Click here to read the Bob Dylan interview.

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Red states? Maybe, but lots of ‘blues’ Thu, 07 May 2009 22:01:31 +0000

blues_stay_away_from_me_3Life is full of misery
Tears so many I can’t see
Seems somehow
I never can be free
Blues stay away from me
Blues why don’t you let me be
Don’t know why
You keep on haunting me
(“Blues Stay Away from Me”)

The Centers for Disease Control last month released what amounts to a map of the blues, though befitting a government study, it was wrapped in a colorless title: Geographic Patterns of Frequent Mental Distress.

The map and the report it’s in, published in the April issue of the American Journal of Preventive Medicine, are based on data from the CDC’s Behavioral Risk Factor Surveillance System, which bills itself as the world’s largest on-going health survey system. During 1993-2001 and 2003-2006, the BRFSS asked some 2.4 million Americans how many days over the past 30 they would say their mental health had not been good, and mapped the results by county.

picture-2The results show that the land where the blues was born still has a lot of it.

Two Southern regions, Appalachia and the Mississippi Valley, had particularly high and increasing rates of Frequent Mental Distress (FMD), while the Upper Midwest, for all its dour Scandinavians, had low and decreasing rates. Mississippi, Oklahoma and West Virginia had the biggest increase in FMD over the two survey periods, and Kentucky had the highest overall rate: 14.4 percent, compared to 6.6 percent in Hawaii, which had the lowest rate.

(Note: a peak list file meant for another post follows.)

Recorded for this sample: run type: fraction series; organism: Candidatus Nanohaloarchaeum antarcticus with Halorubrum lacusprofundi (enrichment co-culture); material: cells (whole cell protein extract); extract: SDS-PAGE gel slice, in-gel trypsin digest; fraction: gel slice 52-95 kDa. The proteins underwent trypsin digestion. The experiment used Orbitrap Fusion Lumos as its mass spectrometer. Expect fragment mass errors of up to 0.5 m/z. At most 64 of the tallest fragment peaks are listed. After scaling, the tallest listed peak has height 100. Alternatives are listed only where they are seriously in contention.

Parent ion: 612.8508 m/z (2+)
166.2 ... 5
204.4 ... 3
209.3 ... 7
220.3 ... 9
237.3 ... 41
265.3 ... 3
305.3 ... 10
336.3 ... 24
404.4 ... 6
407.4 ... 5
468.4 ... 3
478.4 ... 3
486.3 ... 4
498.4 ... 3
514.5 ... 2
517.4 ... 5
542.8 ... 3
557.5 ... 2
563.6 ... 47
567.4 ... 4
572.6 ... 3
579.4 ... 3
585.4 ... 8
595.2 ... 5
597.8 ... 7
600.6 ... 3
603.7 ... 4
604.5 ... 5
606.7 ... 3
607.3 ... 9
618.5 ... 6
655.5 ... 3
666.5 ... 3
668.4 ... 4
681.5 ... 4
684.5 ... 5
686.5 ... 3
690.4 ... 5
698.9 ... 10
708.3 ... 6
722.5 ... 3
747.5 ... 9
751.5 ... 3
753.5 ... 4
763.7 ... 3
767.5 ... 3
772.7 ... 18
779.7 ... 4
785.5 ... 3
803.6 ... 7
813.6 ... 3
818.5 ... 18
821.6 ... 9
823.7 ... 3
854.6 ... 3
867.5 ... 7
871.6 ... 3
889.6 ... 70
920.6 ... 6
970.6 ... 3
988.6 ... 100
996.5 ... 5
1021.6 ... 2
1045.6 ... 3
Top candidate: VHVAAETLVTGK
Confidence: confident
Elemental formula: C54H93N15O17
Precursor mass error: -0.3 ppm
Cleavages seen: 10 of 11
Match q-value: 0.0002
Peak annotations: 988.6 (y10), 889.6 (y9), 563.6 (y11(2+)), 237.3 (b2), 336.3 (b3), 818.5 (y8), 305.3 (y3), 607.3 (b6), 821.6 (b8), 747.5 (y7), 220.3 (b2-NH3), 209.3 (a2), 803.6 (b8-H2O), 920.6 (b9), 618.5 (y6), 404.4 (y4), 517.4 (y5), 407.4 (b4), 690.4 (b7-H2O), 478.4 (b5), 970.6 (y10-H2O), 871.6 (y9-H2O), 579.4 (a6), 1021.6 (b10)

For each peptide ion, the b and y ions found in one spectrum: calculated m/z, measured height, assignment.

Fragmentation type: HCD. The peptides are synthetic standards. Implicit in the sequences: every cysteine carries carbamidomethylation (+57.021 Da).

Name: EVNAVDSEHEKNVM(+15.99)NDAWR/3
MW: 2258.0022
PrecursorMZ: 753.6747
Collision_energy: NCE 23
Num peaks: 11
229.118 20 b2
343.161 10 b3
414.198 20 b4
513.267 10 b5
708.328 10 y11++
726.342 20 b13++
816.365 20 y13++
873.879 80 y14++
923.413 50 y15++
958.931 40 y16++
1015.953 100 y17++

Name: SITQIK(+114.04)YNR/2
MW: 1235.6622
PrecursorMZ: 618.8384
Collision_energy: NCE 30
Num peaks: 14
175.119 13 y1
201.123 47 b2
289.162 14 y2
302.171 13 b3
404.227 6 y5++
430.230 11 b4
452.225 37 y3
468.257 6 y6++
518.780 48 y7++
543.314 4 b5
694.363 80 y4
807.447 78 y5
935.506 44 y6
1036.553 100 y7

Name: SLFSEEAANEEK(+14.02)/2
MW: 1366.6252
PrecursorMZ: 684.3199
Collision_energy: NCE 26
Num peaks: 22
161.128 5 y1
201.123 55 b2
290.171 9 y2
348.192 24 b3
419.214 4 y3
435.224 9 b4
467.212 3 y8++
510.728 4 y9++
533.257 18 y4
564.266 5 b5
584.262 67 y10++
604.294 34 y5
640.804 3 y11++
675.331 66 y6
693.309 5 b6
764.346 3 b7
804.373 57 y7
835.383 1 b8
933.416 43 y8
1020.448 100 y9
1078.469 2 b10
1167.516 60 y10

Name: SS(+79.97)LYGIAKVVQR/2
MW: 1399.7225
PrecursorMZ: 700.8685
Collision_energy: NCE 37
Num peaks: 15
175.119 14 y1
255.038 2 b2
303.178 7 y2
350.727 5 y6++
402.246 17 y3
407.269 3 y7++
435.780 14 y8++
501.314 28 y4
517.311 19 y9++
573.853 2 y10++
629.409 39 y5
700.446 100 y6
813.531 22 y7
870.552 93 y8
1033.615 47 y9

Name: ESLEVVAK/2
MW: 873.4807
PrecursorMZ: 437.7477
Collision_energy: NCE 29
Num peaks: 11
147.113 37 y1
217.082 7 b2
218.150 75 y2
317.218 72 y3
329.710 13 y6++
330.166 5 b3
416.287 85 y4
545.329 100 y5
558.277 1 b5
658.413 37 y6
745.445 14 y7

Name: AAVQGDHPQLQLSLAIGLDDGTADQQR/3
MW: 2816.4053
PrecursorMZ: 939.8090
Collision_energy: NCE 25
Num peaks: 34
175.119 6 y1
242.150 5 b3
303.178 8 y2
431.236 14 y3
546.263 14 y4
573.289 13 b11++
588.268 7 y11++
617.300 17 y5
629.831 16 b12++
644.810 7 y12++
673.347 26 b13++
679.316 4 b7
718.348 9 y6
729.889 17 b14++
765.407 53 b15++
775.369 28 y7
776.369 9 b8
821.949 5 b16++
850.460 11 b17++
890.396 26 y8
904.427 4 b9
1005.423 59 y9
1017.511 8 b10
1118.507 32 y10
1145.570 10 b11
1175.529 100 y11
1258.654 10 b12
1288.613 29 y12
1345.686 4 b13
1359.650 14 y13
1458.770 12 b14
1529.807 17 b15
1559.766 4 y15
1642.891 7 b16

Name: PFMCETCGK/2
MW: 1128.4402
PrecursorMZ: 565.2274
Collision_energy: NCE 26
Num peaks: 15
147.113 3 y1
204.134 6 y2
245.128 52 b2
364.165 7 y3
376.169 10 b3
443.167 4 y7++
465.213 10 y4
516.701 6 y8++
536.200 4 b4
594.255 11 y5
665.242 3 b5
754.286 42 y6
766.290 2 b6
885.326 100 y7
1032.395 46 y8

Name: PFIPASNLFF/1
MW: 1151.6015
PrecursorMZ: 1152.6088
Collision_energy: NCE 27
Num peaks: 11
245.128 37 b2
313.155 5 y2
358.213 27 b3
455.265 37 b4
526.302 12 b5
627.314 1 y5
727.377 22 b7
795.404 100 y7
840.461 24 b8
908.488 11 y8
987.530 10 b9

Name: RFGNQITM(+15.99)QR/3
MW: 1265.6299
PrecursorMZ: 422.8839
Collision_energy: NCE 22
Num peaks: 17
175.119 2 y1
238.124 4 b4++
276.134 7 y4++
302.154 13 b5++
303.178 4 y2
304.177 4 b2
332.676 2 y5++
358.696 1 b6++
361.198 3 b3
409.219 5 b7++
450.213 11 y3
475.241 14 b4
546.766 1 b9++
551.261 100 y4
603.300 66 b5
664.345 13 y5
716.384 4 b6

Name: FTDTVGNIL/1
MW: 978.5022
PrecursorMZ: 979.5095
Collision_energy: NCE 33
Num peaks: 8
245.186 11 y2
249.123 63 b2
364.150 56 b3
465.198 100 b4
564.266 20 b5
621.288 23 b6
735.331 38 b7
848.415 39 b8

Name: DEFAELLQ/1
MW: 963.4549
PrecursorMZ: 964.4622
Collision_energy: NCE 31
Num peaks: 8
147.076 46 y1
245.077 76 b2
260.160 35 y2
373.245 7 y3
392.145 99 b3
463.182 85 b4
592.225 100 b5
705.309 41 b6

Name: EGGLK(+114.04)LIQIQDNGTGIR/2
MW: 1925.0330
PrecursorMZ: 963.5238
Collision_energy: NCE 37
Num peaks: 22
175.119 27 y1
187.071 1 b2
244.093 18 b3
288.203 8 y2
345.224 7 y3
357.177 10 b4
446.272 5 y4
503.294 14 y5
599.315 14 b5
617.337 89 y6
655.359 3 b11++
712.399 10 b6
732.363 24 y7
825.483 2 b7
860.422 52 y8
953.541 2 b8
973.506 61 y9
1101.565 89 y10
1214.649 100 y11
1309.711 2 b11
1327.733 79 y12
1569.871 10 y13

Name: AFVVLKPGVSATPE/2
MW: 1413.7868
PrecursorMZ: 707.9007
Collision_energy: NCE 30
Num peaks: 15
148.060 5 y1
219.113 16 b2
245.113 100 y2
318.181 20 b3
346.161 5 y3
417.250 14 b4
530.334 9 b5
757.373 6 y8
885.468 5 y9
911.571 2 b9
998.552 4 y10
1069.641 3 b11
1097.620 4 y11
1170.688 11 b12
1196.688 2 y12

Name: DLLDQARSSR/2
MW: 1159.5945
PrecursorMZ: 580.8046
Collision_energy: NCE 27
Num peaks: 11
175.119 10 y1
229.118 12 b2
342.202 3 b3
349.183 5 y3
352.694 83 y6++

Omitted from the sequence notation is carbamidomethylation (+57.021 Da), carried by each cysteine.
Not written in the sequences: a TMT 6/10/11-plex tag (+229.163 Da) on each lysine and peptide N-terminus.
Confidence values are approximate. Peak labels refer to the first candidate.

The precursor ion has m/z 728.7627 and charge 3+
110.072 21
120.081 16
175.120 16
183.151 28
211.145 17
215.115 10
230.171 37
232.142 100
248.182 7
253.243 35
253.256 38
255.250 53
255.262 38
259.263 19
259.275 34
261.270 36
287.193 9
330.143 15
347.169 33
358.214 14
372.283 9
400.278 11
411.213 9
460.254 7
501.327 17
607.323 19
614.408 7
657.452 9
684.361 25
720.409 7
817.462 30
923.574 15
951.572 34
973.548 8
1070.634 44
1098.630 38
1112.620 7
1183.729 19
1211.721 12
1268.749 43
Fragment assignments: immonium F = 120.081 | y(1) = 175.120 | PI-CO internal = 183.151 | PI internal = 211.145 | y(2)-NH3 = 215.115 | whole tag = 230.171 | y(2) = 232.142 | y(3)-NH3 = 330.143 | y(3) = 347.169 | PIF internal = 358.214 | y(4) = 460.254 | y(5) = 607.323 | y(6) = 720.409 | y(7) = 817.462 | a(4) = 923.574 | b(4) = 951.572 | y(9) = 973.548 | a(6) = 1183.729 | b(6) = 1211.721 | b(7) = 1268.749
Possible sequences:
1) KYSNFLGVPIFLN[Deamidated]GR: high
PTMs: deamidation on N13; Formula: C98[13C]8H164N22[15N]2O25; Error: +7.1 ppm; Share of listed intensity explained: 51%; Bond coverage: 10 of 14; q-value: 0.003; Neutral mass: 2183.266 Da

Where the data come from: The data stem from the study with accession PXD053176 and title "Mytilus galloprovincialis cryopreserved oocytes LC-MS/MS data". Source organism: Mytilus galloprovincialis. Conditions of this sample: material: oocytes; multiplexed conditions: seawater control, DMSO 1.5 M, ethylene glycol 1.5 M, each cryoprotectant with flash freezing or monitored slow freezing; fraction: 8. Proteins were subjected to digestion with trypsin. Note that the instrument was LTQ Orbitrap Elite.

The study’s authors note a number of factors – poverty, obesity, domestic violence, smoking, drinking and drugs – which go along with FMD and could affect the geographical distribution. However one accounts for it, the distribution has been consistent over a very long survey period, and there’s a good argument the map would have looked much the same in 1930 or 1870. Those lowdown blues and mournful country songs didn’t materialize out of thin air.

On a purely wonkish note, this means that the need for public mental health services is greatest in some of the states where the budget for these departments tends to drag the national average.

From a political perspective, there are interesting similarities between the FMD map and that often referred-to map of the counties that voted more Republican in 2008 than in 2004. People in this swath of the American heartland were dealing with a lot before Barack Obama got elected, as the FMD map reflects. Their mood today is likely to be darker than in the nation at large, to judge from recent national polls showing a positive response to the new administration and a surprising degree of optimism about the direction the country is headed in, despite the frequent economic distress.

Politics in the South generally awards cheerfulness in its politicians, even in the worst of times. Kentucky had Happy Chandler, and Louisiana’s songwriting Gov. Jimmy Davis wrote “You Are My Sunshine.” But as the next political season approaches, the South has more than its share of mentally distressed voters.

Editor’s note: This article was distributed by the Georgia Online News Service and originally appeared in Southern Political Report:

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Straight, Cheap and Digital: What to Expect in Next Year’s Campaign Ads Wed, 06 May 2009 09:43:17 +0000

jeneretteadMeet Katherine Jenerette, a former aide to US Rep. Henry Brown (R-S.C.) who hopes to unseat him in next year’s Republican primary. This ad – direct and somewhat unconventional in approach, low budget and lodged on the Internet – is a harbinger of more to come in 2010.

We have some idea of what the campaign pitches we’ll see next year will look like based on the trends that were so evident in 2008. Predicting what particular kind of political ad will work next year – and in what medium — is still a tricky proposition.